Yesterday, I linked to a fairly biting critique of congressional Republicans--and to some degree, the GOP in general--that Utah governor Jon Huntsman (himself a Republican) offered in a talk with The Washington Times. I see today that Huntsman--who among other heresies has come out in favor of civil unions--continued in the vein in an interesting Politico interview. (No, the quote that provides the title of this post isn't about the GOP; but the parallel he's making is clear.) A few highlights:

Q: What is your take on the stimulus? Will you take all the money?

A: ... I guess in hindsight we can all say that there were some fundamental flaws with it. It probably wasn’t large enough and, number two, there probably wasn’t enough stimulus effect. For example, a payroll tax exemption or maybe even a cut in the corporate tax…for small and medium-sized businesses for three years, for example. We will take the money...

Q: How is your party doing now and how would you rate the performance of congressional Republicans?

A: You know, it may come as a shock and a surprise, but I don’t pay any attention to what’s coming out of Congress. I couldn’t even tell you what these guys are saying, because it matters so little in our home state and in the region that I represent.... These guys aren’t doing a thing for us. And so what do we do? We have to do it ourselves.... [W]e will be irrelevant as a party until we become the party of solutions and until we become the party of preeminence. ...

Q: In December you talked about people 40 and under having a very different view on the environment. Is there a similar generational gap on gay rights?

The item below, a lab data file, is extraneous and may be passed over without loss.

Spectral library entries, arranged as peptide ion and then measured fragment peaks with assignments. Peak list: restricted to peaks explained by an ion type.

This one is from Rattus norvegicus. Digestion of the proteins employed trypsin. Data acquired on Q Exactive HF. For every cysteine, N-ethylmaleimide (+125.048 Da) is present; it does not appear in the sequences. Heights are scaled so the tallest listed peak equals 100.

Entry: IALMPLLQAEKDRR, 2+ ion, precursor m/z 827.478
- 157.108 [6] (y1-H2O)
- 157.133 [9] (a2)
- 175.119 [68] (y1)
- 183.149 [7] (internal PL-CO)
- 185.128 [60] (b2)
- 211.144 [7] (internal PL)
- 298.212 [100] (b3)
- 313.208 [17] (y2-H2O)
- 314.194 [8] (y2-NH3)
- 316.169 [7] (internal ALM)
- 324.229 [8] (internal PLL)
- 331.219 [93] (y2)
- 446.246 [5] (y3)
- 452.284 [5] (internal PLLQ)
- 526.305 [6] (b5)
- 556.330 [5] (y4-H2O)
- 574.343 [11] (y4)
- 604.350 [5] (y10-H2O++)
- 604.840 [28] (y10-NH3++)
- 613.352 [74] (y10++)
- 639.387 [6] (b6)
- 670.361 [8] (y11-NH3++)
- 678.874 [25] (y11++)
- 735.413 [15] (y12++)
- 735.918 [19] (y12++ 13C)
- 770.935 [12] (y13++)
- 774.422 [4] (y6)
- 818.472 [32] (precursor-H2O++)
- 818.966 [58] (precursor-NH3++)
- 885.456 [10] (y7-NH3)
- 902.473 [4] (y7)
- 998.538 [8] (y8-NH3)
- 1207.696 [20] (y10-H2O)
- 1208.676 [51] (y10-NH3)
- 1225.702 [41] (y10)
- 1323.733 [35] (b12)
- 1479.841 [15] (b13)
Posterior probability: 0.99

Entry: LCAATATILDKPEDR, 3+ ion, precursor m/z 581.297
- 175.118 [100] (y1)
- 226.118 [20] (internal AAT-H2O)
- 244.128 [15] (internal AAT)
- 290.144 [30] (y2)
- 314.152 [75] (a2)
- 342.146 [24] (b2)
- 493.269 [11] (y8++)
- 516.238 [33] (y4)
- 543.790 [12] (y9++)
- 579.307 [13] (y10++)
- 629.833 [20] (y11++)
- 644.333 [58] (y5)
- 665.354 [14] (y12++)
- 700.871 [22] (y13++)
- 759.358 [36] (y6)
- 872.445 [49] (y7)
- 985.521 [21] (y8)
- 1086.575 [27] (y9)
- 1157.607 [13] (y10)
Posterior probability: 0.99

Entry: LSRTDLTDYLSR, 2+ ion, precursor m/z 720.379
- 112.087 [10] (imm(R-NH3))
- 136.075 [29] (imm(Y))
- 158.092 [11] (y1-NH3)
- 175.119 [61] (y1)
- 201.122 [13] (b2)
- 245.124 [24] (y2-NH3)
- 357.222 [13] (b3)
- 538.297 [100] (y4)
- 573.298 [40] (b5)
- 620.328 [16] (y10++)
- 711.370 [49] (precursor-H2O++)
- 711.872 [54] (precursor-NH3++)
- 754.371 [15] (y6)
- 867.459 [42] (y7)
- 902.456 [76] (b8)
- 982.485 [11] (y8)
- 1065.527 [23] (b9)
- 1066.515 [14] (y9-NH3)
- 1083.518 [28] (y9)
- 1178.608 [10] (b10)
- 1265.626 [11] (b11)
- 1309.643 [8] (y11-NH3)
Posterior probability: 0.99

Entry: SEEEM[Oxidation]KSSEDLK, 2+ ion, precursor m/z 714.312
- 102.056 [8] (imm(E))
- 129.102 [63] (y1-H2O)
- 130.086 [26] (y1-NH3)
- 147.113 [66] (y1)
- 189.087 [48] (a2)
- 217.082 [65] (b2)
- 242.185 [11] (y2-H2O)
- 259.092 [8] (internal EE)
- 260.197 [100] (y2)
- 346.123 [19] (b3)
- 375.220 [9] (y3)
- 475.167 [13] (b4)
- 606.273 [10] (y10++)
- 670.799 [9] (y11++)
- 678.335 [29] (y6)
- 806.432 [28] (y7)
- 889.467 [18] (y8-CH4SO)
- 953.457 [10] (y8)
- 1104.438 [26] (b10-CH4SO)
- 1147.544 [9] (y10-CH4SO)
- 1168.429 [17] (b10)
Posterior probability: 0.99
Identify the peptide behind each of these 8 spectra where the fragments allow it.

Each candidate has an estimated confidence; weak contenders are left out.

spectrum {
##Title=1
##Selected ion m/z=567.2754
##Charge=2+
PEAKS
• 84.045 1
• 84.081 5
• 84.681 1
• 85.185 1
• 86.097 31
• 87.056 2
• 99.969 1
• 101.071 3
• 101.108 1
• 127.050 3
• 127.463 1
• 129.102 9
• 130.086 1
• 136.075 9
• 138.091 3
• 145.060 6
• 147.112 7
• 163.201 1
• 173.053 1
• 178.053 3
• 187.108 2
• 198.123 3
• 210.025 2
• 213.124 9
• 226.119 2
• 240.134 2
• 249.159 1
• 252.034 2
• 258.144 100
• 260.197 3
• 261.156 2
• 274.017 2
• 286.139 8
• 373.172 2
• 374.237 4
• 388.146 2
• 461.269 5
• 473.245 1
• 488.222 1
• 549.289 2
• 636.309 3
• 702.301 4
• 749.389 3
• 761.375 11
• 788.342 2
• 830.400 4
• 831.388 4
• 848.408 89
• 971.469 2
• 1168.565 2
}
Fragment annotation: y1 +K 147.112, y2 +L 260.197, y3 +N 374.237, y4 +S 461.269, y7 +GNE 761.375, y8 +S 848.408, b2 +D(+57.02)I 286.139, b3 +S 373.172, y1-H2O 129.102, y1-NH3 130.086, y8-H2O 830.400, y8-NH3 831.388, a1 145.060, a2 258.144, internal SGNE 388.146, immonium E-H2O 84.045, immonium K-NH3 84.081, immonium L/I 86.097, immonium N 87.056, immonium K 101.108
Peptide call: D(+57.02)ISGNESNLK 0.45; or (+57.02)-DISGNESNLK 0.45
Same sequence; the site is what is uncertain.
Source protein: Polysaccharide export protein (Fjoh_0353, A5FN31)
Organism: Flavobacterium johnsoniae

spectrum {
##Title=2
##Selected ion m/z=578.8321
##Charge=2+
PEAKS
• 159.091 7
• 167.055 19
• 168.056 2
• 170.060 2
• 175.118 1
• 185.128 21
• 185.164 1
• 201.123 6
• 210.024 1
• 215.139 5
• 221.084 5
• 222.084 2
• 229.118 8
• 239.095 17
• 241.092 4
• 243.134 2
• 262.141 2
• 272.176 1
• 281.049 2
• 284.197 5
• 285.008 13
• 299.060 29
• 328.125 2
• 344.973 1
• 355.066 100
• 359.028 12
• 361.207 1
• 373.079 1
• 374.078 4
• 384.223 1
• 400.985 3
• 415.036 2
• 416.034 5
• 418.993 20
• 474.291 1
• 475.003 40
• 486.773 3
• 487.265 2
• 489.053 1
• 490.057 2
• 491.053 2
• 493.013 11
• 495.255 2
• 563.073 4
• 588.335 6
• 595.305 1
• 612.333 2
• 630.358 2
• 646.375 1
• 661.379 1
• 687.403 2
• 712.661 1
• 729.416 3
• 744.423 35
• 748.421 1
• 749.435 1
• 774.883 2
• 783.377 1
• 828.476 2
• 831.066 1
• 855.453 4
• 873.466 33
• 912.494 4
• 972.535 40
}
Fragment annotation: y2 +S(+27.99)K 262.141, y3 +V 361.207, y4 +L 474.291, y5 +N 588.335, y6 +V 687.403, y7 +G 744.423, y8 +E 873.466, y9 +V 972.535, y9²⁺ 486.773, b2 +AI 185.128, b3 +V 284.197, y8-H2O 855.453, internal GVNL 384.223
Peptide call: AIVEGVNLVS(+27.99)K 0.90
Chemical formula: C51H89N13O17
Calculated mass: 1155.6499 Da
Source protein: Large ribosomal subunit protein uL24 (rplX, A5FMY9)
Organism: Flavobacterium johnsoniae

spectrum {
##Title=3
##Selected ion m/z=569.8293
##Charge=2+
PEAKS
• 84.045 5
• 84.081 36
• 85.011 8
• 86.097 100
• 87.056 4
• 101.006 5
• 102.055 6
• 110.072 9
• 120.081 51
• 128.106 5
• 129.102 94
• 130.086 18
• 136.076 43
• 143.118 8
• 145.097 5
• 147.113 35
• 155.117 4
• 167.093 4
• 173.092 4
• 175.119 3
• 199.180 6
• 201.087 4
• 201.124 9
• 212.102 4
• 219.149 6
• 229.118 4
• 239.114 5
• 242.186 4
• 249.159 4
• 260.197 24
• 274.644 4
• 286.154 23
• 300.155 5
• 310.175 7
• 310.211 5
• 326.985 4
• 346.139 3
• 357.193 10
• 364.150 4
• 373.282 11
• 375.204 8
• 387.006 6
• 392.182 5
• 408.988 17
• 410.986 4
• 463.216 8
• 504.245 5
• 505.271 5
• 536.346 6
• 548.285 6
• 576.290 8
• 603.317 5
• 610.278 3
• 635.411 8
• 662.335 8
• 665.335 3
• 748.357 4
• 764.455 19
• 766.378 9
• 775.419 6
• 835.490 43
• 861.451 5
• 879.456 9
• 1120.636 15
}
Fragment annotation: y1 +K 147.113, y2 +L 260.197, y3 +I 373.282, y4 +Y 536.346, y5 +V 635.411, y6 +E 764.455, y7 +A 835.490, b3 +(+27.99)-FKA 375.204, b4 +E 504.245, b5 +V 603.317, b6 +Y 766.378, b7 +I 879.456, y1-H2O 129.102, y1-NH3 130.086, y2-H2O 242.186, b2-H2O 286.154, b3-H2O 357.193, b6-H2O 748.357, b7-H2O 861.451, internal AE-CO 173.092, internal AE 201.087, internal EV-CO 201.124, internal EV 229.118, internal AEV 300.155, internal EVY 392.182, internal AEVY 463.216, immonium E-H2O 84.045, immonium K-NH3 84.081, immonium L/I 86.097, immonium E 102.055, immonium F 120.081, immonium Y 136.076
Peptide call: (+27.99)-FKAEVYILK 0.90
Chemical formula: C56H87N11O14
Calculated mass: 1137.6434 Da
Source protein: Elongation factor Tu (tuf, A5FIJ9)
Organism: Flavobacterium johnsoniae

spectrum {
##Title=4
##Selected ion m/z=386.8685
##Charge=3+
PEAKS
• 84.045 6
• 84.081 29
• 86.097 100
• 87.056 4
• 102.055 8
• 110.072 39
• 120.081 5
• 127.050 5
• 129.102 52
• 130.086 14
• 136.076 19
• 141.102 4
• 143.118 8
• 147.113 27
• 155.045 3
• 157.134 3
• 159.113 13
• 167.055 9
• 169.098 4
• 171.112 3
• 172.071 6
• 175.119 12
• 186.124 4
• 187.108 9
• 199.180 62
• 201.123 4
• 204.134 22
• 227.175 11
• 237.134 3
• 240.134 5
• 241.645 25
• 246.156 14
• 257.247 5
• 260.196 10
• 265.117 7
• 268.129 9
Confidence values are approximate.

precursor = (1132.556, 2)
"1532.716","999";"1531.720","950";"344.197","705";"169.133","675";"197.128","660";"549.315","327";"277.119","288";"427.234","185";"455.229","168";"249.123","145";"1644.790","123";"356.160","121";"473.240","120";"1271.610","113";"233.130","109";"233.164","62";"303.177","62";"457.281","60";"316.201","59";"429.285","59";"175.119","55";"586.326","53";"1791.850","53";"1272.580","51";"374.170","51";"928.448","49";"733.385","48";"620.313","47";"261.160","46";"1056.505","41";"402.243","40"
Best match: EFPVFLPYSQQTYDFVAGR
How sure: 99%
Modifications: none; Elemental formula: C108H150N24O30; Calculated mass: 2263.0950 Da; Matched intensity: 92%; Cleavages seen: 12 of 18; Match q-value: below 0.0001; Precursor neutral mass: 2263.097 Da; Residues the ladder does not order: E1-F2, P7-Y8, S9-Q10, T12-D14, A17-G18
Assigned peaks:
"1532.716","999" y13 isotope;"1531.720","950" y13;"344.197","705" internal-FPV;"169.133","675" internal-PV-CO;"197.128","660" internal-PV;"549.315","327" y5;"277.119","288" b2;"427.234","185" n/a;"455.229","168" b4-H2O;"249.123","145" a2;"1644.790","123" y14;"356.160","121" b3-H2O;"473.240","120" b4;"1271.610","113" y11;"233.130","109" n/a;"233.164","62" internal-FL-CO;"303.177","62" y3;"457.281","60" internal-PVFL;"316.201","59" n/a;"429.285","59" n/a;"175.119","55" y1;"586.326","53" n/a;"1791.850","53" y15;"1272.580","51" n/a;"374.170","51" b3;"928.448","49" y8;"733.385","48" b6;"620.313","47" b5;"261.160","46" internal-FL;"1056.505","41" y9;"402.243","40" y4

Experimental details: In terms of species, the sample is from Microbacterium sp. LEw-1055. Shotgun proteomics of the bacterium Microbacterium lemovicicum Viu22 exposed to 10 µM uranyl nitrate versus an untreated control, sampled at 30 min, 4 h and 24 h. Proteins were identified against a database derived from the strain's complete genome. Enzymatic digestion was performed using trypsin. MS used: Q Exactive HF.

A: You hit on the two issues that I think carry more of a generational component than anything else. And I would liken it a bit to the transformation of the Tory Party in the UK…They went two or three election cycles without recognizing the issues that the younger citizens in the UK really felt strongly about. They were a very narrow party of angry people. And they started branching out through, maybe, taking a second look at the issues of the day, much like we’re going to have to do for the Republican Party, to reconnect with the youth, to reconnect with people of color, to reconnect with different geographies that we have lost....

I think we’ve drifted a little bit from intellectual honesty in the tradition of Theodore Roosevelt, for example, where they would use rigorous science to back up many of their policies, and in this case many of their environmental policies. Richard Nixon created the Environmental Protection Agency. We declared the war on cancer. A lot of intellectual rigor went into the policies of those days, and we’ve drifted a little bit from taking seriously the importance of science to buttress much of what we’re doing today.

Q: It sounds like what you’re saying is that Republicans need to win the educated class of America.

A: Absolutely.

Keep an eye on this guy, whose name frequently comes up as a potential presidential contender--and who makes little effort to dismiss such talk. Whether there's room for another fabulously wealthy Mormon former businessman with a relatively moderate ideological profile in the race is another matter...

--Christopher Orr